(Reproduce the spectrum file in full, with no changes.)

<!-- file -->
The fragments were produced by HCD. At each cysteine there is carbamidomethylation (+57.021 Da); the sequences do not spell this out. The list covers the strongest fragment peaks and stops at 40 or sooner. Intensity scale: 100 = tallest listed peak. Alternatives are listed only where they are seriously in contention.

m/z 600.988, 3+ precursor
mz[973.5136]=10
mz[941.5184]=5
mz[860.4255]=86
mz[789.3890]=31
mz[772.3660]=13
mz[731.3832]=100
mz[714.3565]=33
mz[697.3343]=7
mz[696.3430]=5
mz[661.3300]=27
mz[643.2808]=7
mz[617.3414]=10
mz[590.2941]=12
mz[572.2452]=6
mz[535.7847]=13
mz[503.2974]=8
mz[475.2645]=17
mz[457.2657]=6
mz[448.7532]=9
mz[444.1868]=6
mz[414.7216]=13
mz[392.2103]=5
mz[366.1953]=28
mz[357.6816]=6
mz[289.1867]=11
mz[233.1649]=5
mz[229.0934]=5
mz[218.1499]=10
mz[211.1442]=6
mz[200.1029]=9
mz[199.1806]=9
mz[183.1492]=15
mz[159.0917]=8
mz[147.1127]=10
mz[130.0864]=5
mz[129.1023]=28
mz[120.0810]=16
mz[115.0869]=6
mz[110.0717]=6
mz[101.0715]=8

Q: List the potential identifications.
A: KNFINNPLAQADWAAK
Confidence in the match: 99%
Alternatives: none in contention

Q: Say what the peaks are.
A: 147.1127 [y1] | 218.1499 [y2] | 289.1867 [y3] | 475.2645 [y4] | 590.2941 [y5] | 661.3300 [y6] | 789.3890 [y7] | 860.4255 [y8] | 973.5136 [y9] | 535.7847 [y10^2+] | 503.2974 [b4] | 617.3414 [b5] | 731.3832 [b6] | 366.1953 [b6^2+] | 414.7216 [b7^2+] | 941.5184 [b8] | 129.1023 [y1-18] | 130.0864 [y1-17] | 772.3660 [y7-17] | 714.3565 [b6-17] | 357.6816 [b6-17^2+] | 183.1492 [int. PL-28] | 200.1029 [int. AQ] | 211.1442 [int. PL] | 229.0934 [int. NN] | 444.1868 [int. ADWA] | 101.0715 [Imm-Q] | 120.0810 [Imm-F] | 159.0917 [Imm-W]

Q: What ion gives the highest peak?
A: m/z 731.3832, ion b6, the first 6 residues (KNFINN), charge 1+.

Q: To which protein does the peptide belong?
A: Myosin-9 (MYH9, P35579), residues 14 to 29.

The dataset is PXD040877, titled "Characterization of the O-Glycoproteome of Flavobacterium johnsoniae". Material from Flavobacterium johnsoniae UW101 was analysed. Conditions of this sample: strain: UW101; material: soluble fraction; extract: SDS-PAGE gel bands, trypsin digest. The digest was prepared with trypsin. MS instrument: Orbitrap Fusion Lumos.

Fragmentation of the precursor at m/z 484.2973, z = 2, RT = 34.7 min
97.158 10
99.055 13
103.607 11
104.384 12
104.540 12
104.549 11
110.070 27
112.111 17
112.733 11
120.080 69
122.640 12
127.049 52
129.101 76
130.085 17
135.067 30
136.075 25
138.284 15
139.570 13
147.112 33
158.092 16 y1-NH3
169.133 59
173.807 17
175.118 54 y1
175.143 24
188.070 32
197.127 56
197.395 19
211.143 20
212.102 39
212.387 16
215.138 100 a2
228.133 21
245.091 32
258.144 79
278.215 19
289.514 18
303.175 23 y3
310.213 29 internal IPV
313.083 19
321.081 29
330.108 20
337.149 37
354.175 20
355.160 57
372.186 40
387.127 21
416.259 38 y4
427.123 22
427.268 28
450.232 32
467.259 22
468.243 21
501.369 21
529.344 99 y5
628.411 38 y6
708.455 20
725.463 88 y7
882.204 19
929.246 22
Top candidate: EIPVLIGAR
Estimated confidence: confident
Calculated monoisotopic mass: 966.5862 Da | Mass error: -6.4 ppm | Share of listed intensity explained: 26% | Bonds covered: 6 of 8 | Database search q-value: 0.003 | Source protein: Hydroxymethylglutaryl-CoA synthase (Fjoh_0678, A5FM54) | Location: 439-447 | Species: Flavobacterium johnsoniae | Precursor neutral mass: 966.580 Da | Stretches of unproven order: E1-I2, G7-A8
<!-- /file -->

The fragments were produced by HCD. At each cysteine there is carbamidomethylation (+57.021 Da); the sequences do not spell this out. The list covers the strongest fragment peaks and stops at 40 or sooner. Intensity scale: 100 = tallest listed peak. Alternatives are listed only where they are seriously in contention.

m/z 600.988, 3+ precursor
mz[973.5136]=10
mz[941.5184]=5
mz[860.4255]=86
mz[789.3890]=31
mz[772.3660]=13
mz[731.3832]=100
mz[714.3565]=33
mz[697.3343]=7
mz[696.3430]=5
mz[661.3300]=27
mz[643.2808]=7
mz[617.3414]=10
mz[590.2941]=12
mz[572.2452]=6
mz[535.7847]=13
mz[503.2974]=8
mz[475.2645]=17
mz[457.2657]=6
mz[448.7532]=9
mz[444.1868]=6
mz[414.7216]=13
mz[392.2103]=5
mz[366.1953]=28
mz[357.6816]=6
mz[289.1867]=11
mz[233.1649]=5
mz[229.0934]=5
mz[218.1499]=10
mz[211.1442]=6
mz[200.1029]=9
mz[199.1806]=9
mz[183.1492]=15
mz[159.0917]=8
mz[147.1127]=10
mz[130.0864]=5
mz[129.1023]=28
mz[120.0810]=16
mz[115.0869]=6
mz[110.0717]=6
mz[101.0715]=8

Q: List the potential identifications.
A: KNFINNPLAQADWAAK
Confidence in the match: 99%
Alternatives: none in contention

Q: Say what the peaks are.
A: 147.1127 [y1] | 218.1499 [y2] | 289.1867 [y3] | 475.2645 [y4] | 590.2941 [y5] | 661.3300 [y6] | 789.3890 [y7] | 860.4255 [y8] | 973.5136 [y9] | 535.7847 [y10^2+] | 503.2974 [b4] | 617.3414 [b5] | 731.3832 [b6] | 366.1953 [b6^2+] | 414.7216 [b7^2+] | 941.5184 [b8] | 129.1023 [y1-18] | 130.0864 [y1-17] | 772.3660 [y7-17] | 714.3565 [b6-17] | 357.6816 [b6-17^2+] | 183.1492 [int. PL-28] | 200.1029 [int. AQ] | 211.1442 [int. PL] | 229.0934 [int. NN] | 444.1868 [int. ADWA] | 101.0715 [Imm-Q] | 120.0810 [Imm-F] | 159.0917 [Imm-W]

Q: What ion gives the highest peak?
A: m/z 731.3832, ion b6, the first 6 residues (KNFINN), charge 1+.

Q: To which protein does the peptide belong?
A: Myosin-9 (MYH9, P35579), residues 14 to 29.

The dataset is PXD040877, titled "Characterization of the O-Glycoproteome of Flavobacterium johnsoniae". Material from Flavobacterium johnsoniae UW101 was analysed. Conditions of this sample: strain: UW101; material: soluble fraction; extract: SDS-PAGE gel bands, trypsin digest. The digest was prepared with trypsin. MS instrument: Orbitrap Fusion Lumos.

Fragmentation of the precursor at m/z 484.2973, z = 2, RT = 34.7 min
97.158 10
99.055 13
103.607 11
104.384 12
104.540 12
104.549 11
110.070 27
112.111 17
112.733 11
120.080 69
122.640 12
127.049 52
129.101 76
130.085 17
135.067 30
136.075 25
138.284 15
139.570 13
147.112 33
158.092 16 y1-NH3
169.133 59
173.807 17
175.118 54 y1
175.143 24
188.070 32
197.127 56
197.395 19
211.143 20
212.102 39
212.387 16
215.138 100 a2
228.133 21
245.091 32
258.144 79
278.215 19
289.514 18
303.175 23 y3
310.213 29 internal IPV
313.083 19
321.081 29
330.108 20
337.149 37
354.175 20
355.160 57
372.186 40
387.127 21
416.259 38 y4
427.123 22
427.268 28
450.232 32
467.259 22
468.243 21
501.369 21
529.344 99 y5
628.411 38 y6
708.455 20
725.463 88 y7
882.204 19
929.246 22
Top candidate: EIPVLIGAR
Estimated confidence: confident
Calculated monoisotopic mass: 966.5862 Da | Mass error: -6.4 ppm | Share of listed intensity explained: 26% | Bonds covered: 6 of 8 | Database search q-value: 0.003 | Source protein: Hydroxymethylglutaryl-CoA synthase (Fjoh_0678, A5FM54) | Location: 439-447 | Species: Flavobacterium johnsoniae | Precursor neutral mass: 966.580 Da | Stretches of unproven order: E1-I2, G7-A8